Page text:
I was very happy with my play in the tourney thus far. I had gone all-in with the best hand every time, and hadn't suffered much in the way of bad beats. It was finally at the final table that I saw Aces for the first time, and while it only netted me a couple thousand in chips, it did allow me to send someone to the rail, so I won't complain. I suffered a setback when I lost around 7,000 when I folded my Jacks post-flop on a K Q x flop. Somebody called my huge re-raise pre-flop with K10 sooooooooted. Loser. All was not lost, however. My biggest hand came when we were down to the final 5. I was in the bb with J2o. One caller to me, and I check. Flop comes Qc 2c Qh. I bet the pot, fairly sure that my hand is best, and my opponent smooth calls. Turn is a scary Ad. I do some analysis, and figure there's a good chance he's on a flush draw, as he's shown at the final table that he's willing to lose a lot of money on his flush draws, and he's usually more aggressive when he actually has a hand, so I figured with a pp he would have raised post-flop. The one thing I was worried about was that he was drawing with the Ac, in which case he just paired up. But I still liked my chances, so I pushed my last 30,000 into the 25,000 pot. He hesitated, then called much to my chagrin, only to flip over K6 soooooooooted. So my read was dead on, and he was drawing to a club flush. River was a harmless 9d, and I shot up to 95,000 in chips, only around 7,000 behind the chip leader.

So the flush drawing donkey (He was the previous chip leader who called me a blinds stealer earlier) had lost most of his chips due to flush draws on two separate hands, and he went out in fifth. Down to the final four, I make was is probably my first big mistake of the tournament. I get pocket 10s on the button, and UTG pushes all in with around 40,000 in chips. Before he pushed I thought about what a nice hand this could be, and for whatever reason, that thought carried over and I called with little hesitation. Now, as much as I liked my pocket 10s, do I really like them enough to risk almost half my stack on a coin flip? The logical answer to that should have been no, and I should have contemplated before making an agonizing fold. But I called like an idiot and lost half my stack when he flipped over his KQo and hit a queen on the flop. Stupid.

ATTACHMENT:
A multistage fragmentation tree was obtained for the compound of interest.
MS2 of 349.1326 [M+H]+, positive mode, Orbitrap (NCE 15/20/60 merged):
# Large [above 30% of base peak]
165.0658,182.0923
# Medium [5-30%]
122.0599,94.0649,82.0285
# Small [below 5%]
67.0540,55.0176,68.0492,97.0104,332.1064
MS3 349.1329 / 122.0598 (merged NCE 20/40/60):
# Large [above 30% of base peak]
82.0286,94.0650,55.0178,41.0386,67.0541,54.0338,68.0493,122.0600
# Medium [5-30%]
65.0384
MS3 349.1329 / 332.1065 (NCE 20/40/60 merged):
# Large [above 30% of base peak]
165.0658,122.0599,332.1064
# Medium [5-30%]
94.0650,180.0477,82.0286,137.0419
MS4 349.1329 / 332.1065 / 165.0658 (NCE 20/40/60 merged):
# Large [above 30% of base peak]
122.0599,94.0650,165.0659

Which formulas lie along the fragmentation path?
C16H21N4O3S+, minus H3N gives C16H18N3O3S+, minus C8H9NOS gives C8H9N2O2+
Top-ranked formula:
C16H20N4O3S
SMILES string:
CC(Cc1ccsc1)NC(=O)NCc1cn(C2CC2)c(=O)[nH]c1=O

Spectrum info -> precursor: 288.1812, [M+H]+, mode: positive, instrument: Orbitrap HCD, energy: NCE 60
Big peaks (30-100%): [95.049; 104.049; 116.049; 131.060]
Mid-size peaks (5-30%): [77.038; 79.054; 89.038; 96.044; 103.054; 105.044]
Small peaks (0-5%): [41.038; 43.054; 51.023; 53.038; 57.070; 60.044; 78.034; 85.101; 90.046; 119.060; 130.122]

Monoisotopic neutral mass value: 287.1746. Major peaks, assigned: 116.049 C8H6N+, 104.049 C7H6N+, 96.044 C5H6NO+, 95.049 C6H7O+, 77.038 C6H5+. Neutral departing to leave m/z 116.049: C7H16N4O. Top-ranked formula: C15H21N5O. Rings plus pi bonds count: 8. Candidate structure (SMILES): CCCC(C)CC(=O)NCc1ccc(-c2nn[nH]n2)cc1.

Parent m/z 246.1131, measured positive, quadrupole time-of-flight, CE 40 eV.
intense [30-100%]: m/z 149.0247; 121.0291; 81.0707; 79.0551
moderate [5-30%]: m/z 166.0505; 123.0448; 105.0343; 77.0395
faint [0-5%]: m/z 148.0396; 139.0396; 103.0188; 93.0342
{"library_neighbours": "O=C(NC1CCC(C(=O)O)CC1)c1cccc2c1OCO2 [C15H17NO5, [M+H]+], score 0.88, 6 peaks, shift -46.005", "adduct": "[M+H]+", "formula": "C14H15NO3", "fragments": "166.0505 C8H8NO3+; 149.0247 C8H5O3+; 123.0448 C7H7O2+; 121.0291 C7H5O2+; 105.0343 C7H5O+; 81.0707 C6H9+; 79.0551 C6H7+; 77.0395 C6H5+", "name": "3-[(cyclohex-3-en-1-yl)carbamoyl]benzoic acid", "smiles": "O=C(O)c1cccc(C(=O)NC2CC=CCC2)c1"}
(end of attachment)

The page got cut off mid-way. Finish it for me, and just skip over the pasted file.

I caught the bad end of a flop on another hand, and with the blinds as high as they were, I pushed my last 25,000 in with 59 soooooooted and lost to pocket 7s, and IGH in 4th. So, as happy as I am to finish 4th, I'm still a little bummed that I didn't take the bastard down, especially considering how well I was doing in second. I guess on the flip side of that, if my 10s had held up, I would have had almost a 2:1 chip lead on the 2nd place stack and would have been in great shape to take the tournament down. Probably should have waited, though. So, there was my big weekend venture in the poker world. I find myself constantly losing money on Full Tilt lately, while PokerStars seems to just be giving it right back. It's a weird phenomenon that I haven't been able to come up with any solution to at the moment. I'll probably keep trying to play the 90-player MTT every now and then, especially considering my past success. It's a pretty fun tourney. That's all for now.